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Lord Heseltine's harsh verdict on economic growth

Video report from Business Editor Laura Kuenssberg in Birmingham.

Lord Heseltine was asked to put his considerable brain and considerable experience to work by the coalition to consider ways to give our sluggish economy a kick.

Having read the 235 pages of his report into economic growth they might wish they hadn't bothered.

Although the former minister insists it is all in the spirit of constructive criticism and he clearly backs the decisions the Government has made on the deficit, beyond that, when listing the faults he identifies with the Government's growth strategy so far, it is rather hard to know where to start.

The coalition have been weak on aviation and must bring forward a decision on Heathrow rapidly.

It is 'essential' that they come up with an overarching plan for growth.

The economy must be made a much bigger priority for all of government. Progress on infrastructure has fallen far short of ambition.

The Government's replacement for the scrapped Regional Development Agencies must have more power. Whitehall must be more confident.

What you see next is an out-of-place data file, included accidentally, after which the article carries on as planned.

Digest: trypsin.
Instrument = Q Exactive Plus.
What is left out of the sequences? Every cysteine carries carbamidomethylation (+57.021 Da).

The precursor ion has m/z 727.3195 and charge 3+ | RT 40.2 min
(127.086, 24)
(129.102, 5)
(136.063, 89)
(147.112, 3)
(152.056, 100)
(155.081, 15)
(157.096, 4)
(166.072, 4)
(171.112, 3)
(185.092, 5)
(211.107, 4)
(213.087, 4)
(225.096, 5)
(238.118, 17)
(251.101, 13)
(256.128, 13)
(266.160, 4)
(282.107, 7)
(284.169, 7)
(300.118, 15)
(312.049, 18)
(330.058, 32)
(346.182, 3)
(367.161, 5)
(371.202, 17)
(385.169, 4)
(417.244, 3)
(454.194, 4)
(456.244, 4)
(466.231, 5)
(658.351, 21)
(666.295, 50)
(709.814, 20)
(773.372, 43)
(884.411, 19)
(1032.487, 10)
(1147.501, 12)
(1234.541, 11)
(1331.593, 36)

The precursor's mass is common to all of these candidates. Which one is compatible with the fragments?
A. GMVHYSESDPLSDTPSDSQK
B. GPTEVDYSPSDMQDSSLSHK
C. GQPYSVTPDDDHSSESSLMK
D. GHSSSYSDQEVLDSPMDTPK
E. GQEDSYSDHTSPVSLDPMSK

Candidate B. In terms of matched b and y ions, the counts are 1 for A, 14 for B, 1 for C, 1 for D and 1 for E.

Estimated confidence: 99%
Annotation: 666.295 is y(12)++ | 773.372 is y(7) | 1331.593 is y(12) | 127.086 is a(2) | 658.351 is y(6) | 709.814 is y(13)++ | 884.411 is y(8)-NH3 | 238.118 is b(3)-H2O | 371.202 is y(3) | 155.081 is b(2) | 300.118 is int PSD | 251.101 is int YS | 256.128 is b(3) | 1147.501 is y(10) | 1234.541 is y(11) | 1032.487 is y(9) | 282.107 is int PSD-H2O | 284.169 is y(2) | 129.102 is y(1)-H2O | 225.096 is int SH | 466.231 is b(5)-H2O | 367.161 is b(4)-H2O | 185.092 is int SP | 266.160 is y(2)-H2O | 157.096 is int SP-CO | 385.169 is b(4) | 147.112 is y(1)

The Government has to be more strategic. Apprenticeships are not up to scratch. The list is seemingly endless.

It should be said that many of the issues he identifies are long term problems, but it is clear he takes a dim view of how convincingly the Government has behaved.

Lord Heseltine at a press conference with then Conservative Party leader David Cameron in 2007. Credit: Chris Ison/PA Archive/Press Association Images

His proposed solutions contain some potentially worthy ideas, many borrowed from other countries - better links between business and government; making more of our world class research; more powerful Chambers of Commerce, and a government attitude that is a little more discerning about allowing foreign takeovers.

Yet many of the ideas are also arguments that he has made before - passing powers convincingly back to different authorities around the UK who understand what their regions really need; introducing more mayors despite the public's lack of enthusiasm.

And despite his own plea that the opportunity to 'kick difficult decisions into the long grass' is eradicated, there is little sign so far that many of his ideas will find favour with the Government.

Despite his own warning that all too often reports like this end up on the shelf, his ideas themselves may be quickly forgotten, his criticisms what is remembered.